Wednesday, February 22, 2012

The writing process in fan-fiction

I have a friend who writes fan-fiction stories.  Fan-fiction is based on original works (also called canonical fictional universes) from which writers may borrow characters or settings. Fan-fiction is almost never professionally published because their origins belong to the original author. Writers may alter the events in a character's life from the original, or put the characters in a different setting or situation. On FanFiction.Net, authors serialize their work, posting chapters one by one. Reviews are frequent. Commenters provide constructive criticism and communicate with writers.

The author I know is onto her third novel published online. Her stories contain druids, elves, mages, rogues, and humans set in the Warcraft fantasy universe.

Blizzard Entertainment developed the Warcraft franchise which includes video games and novels and other media. A film adaptation of Warcraft is rumoured to be released in 2013.

My fellow writer has a different approach to writing than I but her techniques are used often in fan-fiction. She publishes a chapter at a time online. Her first story was over twenty chapters. Her second was longer. When I asked how she is able to complete and post chapters one by one, she says that she only plans a few chapters ahead at a time. She may have an overall idea of the outcome or conclusion of a story, but the details and crafting are done step by step. When she gets closer to the end, she'll think it through and formulate the twists and turns and ins and outs in more detail. After she received some feedback on one story, she went back and edited one crucial chapter but she didn't need to edit very much.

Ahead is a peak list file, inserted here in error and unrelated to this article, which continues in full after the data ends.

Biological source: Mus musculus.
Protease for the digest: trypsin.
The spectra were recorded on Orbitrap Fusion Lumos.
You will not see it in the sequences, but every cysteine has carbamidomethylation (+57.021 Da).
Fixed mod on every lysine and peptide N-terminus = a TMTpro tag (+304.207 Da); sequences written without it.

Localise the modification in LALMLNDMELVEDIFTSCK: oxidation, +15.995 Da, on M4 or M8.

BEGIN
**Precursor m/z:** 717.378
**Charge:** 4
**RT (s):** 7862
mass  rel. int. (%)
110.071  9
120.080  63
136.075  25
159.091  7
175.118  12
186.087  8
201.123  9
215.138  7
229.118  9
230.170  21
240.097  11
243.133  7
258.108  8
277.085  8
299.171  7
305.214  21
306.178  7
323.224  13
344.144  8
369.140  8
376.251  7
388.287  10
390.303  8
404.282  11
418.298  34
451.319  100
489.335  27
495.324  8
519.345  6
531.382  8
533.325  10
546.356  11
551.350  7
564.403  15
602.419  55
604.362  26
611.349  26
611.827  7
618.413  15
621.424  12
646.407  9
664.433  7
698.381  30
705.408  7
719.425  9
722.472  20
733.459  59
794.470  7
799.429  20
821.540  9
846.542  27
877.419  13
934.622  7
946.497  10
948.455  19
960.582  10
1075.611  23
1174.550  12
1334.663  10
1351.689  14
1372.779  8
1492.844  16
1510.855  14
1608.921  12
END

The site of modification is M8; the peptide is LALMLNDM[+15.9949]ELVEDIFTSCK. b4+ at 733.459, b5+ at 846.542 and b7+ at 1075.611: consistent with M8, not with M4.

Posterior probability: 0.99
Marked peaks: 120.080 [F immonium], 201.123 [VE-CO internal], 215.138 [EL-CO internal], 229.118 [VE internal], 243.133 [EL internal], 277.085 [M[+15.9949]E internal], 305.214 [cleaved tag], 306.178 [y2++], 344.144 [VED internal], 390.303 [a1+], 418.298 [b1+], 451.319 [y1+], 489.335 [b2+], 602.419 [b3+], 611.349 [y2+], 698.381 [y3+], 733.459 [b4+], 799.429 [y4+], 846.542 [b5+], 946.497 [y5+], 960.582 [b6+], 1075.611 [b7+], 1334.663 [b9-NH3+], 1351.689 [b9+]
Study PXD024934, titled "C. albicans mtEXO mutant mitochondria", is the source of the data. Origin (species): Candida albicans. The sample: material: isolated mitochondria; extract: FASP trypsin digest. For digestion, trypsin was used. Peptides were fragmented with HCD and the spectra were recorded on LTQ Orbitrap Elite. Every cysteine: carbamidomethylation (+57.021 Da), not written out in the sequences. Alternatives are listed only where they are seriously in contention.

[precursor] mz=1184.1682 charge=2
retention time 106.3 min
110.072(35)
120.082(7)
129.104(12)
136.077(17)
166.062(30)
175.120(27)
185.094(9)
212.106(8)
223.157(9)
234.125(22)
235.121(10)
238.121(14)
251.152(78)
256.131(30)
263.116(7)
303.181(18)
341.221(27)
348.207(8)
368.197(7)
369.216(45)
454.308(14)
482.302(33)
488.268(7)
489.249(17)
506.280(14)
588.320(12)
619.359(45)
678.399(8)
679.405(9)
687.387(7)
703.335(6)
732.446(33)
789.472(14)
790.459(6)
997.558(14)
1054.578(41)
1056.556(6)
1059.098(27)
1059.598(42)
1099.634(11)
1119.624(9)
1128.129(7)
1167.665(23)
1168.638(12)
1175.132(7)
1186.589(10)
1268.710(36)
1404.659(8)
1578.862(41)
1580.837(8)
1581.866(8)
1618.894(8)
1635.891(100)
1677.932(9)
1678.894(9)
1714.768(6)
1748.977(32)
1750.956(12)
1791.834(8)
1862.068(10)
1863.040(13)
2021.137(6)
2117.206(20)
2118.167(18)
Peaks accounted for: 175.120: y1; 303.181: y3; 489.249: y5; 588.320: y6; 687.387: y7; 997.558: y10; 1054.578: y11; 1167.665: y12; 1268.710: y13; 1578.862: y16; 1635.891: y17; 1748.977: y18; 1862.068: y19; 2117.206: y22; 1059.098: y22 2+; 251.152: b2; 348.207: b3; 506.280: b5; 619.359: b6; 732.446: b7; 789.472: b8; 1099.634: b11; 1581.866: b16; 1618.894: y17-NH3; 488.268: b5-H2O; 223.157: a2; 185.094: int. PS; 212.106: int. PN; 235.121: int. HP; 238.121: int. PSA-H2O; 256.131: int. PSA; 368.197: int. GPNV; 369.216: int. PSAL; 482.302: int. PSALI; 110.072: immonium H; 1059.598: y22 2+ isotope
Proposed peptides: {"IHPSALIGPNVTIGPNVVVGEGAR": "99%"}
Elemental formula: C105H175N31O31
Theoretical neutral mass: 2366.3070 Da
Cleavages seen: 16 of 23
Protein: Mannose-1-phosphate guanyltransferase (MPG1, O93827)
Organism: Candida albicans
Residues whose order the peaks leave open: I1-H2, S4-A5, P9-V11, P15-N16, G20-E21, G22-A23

I was impressed that she could write a book this way. I edit a lot and go back and flesh out different details. What I learned from her is that one should have a strong sense of story structure including the overall story arc and minor threads. Continuity is as important as conflict. She also arranges different scenes in a chapter to open and end each one on strong note for best impact. Her use of cliffhangers create tension and suspense. She has an amazing ability to create big climaxes with fight scenes including magic as weapons. Her characters are imaginary but each have believable motivations, emotions and behaviour which are consistent. I think her stories are mainly plot-driven but the main characters do evolve and go through a transition as in other types of fiction.

By the time I read the final chapters of her first serialized book, I was so excited I flew through them. Her sentence structure is fluid like a dance with rhythm. I would say her stories are popular and she has fans of her own.

So for the next book I write, I'm going to spend a lot more time preparing before actually writing. It will save me a lot of headaches later.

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